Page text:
module specification

GI5066 - Strategy in the Contemporary World (2024/25)

Module specification Module approved to run in 2024/25
Module title Strategy in the Contemporary World
Module level Intermediate (05)
Credit rating for module 15
School School of Social Sciences and Professions
Total study hours 150
36 hours Scheduled learning & teaching activities
60 hours Guided independent study
54 hours Assessment Preparation / Delivery
Assessment components
Type Weighting Qualifying mark Description
Coursework 30%   1,000 word book/article review
Coursework 70%   2,000 word essay
Running in 2024/25

(Please note that module timeslots are subject to change)
Period Campus Day Time Module Leader
Autumn semester North Wednesday Morning

Module summary

The broad aim of this module is to enable students to apply knowledge of strategy-making and strategic thinking as a historical practice to contemporary problems, critically exploring the enduring, present, and emerging issues present in the field of strategy.

On this module you will:

1. Examine the development of strategic theory and practise.
2. Consider how strategy can be applied by the study of significant case studies.
3. Examine the nature of strategy and how it relates to both policy and action in the 21st Century.
4. Explore non-Western perspectives to critique the Western centricity of strategic studies
5. Critically evaluate international, national, local and grass-root strategies applied to a number of issues, including terrorism, cyber conflict, the use of nuclear weapons, and the Civil Rights Movement.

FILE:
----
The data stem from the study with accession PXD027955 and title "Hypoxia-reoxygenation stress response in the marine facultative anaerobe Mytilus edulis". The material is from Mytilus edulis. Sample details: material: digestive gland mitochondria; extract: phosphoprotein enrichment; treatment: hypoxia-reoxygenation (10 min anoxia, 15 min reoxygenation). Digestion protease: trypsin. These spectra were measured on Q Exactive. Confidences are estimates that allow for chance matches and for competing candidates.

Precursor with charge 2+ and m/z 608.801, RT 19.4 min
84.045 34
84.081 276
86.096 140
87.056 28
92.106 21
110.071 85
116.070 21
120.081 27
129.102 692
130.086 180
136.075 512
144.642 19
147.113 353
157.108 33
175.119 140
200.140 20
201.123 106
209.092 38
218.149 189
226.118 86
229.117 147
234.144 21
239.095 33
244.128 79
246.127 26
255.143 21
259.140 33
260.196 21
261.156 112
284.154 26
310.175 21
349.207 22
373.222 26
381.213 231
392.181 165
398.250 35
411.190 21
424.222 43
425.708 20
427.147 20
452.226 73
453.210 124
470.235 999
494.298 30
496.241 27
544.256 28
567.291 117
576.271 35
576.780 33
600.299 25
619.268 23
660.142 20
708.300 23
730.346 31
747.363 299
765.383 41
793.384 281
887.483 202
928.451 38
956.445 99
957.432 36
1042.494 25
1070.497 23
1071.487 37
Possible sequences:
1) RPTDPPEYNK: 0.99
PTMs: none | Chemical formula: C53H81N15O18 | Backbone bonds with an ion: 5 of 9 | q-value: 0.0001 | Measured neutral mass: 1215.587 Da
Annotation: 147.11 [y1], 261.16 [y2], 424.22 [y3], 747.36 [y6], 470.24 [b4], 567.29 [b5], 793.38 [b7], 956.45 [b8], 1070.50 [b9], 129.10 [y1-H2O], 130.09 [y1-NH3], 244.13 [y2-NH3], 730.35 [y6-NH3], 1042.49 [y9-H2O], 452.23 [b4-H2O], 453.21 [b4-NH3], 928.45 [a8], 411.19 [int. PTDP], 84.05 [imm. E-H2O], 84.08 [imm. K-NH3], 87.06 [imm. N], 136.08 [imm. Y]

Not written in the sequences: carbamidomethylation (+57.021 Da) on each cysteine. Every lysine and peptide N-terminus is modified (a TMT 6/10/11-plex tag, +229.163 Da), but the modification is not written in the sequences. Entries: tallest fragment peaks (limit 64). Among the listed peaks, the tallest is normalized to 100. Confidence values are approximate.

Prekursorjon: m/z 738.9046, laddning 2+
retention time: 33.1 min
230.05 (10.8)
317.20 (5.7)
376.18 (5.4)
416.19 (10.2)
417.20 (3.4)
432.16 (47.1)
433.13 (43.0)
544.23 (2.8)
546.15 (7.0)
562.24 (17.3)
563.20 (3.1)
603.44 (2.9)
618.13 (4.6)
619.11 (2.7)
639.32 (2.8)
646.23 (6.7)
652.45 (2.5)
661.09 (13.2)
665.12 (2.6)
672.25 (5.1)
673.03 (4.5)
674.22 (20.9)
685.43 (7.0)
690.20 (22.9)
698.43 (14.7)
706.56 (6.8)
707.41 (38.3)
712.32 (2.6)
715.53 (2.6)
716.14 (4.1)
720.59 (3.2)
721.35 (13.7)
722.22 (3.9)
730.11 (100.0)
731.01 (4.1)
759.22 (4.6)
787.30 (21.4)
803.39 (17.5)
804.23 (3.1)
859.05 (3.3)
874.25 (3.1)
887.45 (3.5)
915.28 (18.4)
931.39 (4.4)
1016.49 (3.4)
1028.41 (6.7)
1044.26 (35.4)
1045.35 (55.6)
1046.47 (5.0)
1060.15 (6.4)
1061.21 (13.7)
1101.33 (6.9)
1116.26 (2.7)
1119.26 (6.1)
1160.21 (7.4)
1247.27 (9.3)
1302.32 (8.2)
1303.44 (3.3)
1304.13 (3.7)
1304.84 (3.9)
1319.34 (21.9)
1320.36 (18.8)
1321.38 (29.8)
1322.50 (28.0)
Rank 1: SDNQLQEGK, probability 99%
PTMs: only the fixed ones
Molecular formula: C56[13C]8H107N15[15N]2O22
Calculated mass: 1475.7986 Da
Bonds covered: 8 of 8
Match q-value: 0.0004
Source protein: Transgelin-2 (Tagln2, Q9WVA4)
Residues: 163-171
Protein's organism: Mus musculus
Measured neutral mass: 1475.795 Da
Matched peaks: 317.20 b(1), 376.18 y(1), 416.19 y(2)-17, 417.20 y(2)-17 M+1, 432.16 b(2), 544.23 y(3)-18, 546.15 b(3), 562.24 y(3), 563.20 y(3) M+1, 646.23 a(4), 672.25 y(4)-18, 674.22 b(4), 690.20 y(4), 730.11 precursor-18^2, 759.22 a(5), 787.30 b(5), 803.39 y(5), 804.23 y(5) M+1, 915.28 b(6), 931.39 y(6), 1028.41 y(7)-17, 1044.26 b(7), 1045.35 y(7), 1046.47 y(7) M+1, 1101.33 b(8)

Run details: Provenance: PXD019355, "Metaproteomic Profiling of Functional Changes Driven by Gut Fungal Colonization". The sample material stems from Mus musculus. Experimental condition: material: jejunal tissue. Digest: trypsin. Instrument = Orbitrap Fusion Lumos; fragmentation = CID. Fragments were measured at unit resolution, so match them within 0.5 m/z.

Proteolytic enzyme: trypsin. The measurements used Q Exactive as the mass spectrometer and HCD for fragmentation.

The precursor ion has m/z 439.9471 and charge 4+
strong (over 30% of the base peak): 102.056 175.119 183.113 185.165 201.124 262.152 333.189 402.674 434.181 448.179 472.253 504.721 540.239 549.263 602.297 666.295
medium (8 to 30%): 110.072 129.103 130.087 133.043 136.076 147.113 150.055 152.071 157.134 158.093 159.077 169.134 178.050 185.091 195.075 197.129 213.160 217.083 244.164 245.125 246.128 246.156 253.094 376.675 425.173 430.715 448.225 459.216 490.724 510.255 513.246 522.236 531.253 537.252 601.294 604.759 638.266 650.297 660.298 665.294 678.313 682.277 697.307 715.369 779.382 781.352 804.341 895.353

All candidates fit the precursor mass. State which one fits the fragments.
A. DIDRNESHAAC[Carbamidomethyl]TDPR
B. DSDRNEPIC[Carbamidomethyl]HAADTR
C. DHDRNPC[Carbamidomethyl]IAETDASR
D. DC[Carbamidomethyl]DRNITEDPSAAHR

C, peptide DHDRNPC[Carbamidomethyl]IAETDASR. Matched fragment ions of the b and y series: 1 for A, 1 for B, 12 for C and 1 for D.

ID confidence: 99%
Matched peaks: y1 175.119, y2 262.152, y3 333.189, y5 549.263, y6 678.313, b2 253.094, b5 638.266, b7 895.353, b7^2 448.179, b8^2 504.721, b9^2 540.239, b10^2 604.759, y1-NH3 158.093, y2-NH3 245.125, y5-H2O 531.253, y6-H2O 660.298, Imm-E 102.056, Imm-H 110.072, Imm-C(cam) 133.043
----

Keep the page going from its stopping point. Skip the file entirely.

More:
6. Be encouraged to think as a practitioner and problem solver, developing your skills of critical enquiry by exploring the real-world impact of strategic debates.

Prior learning requirements

No pre- or co- requisites.

Available for Study Abroad? YES


A key motivator of this module is to empower students to make critical decisions, engage in reflective practice, and to consider strategic solutions to some of the most pressing issues the world faces. It is part of a course that has built within it professional skills and practical applications that will encourage students to consider solutions at the local, regional, national and international level.

This module will consider the role of strategy and how it relates to both policy and action in the rapidly changing, and volatile, contemporary international system. (LO 1, 2,3)

The module will begin by examining strategic theory from a historical perspective, contrasting the writings of strategists such as Sun-Tzu and Clausewitz, before focusing on the contemporary world. (LO 1, 2, 3, 4, 5)

This will include an examination of the development of military strategies and the major problems and dilemmas posed, including the role of weapons of mass destruction, terrorism and insurgency – and counter terrorism and counterinsurgency strategies, the rise of cyberpower, hybrid warfare, and the role of intelligence in the 21st Century. In particular, the module will explore how strategy-making increasingly involves not just the use of force, but also the creation of coalitions, and coordinating the actions of multiple actors (including multinational organizations, the media, and other groups of players). (LO 1, 2, 3, 4, 5)